Urging development ministers not to back away from the projected high costs of providing clean water, basic sanitation and proper housing for the poor, United Nations Secretary-General Kofi Annan today said that by any measure, investments in those areas were sound and came with high social returns.
Addressing a ministerial panel on the economic benefits of policies on water, sanitation and human settlements, Mr. Annan said studies suggest that halving the proportion of people without sustainable access to safe drinking water and basic sanitation by 2015 would require a doubling of the current investment to $30 billion, and improving the lives of 100 million slum dwellers by 2020 might require $5 billion a year.
"We should not recoil from such numbers…[these] are important goals – in their own right, but also for achieving the Millennium Development Goals (MDGs)," he told the panel, convened by the thirteenth session of the UN Commission on Sustainable Development, currently meeting in New York. He stressed that polls in many developed countries show that their citizens were generous in spirit and willing to devote a larger share of their taxes to economic and humanitarian assistance.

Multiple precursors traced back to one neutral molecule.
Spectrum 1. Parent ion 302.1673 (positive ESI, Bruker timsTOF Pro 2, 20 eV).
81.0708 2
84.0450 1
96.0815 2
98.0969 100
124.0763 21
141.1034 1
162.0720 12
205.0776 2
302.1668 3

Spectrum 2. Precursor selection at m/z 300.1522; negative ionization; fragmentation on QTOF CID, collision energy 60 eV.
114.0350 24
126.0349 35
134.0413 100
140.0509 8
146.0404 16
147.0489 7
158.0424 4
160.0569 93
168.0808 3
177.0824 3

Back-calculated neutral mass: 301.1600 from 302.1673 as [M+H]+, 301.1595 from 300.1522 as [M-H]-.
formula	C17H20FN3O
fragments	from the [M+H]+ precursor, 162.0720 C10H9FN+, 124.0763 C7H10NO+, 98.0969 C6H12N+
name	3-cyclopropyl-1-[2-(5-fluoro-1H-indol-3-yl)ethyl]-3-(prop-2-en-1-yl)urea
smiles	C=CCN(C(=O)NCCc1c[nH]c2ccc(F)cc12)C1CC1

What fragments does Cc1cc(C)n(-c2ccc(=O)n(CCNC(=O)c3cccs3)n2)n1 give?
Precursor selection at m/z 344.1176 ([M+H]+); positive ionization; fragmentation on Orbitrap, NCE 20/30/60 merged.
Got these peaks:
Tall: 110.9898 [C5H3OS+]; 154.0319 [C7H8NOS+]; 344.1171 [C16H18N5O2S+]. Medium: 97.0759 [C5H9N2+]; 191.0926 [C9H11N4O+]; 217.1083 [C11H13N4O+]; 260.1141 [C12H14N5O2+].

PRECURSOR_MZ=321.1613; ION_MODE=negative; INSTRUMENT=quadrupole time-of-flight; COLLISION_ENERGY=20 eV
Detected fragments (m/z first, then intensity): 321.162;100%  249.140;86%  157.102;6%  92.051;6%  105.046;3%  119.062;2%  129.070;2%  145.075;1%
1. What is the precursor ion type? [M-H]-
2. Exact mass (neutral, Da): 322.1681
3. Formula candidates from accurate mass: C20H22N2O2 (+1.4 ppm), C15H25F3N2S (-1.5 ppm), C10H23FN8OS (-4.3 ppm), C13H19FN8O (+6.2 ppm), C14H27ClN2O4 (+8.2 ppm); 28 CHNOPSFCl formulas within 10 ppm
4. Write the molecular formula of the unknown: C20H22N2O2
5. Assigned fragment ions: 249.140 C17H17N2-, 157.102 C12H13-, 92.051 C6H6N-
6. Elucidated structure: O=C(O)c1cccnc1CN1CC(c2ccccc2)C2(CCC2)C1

"We need to tap into that goodwill," he said. "I believe the pieces are in place to reach a global deal to promote development, security and human rights for all people. Finance ministers and experts such as you are crucial players in this process.
"You meet at a time of gathering momentum around the global development agenda," Mr. Annan said, adding: "There is an unprecedented consensus that greater investments in development are an imperative for all of us – our well-being, our security our very freedoms." That reflected the very message he had placed before Member States with the recent release of "In Larger Freedom," his comprehensive reform agenda for action to be taken at the General Assembly's summit-level review this September of the 2000 Millennium Declaration.
Since that time, he was encouraged to see so many promising efforts taking shape: the World Bank and International Monetary Fund (IMF) have called for a doubling of official development assistance (ODA) in five years; the European Union is contemplating setting ambitious new targets for ODA; Japan has announced a major increase in aid to Africa; and recent reports from the Millennium Project and the Blair Commission brim with sensible, affordable proposals, and stress the need to pay particular attention to Africa.
"With courage and wisdom in the months ahead, we could give the cause of development the push it needs to make a difference for decades to come, Mr. Annan said. "The challenge now is to find the right mix of local action and international assistance. Developed and developing countries alike must live up to their responsibilities."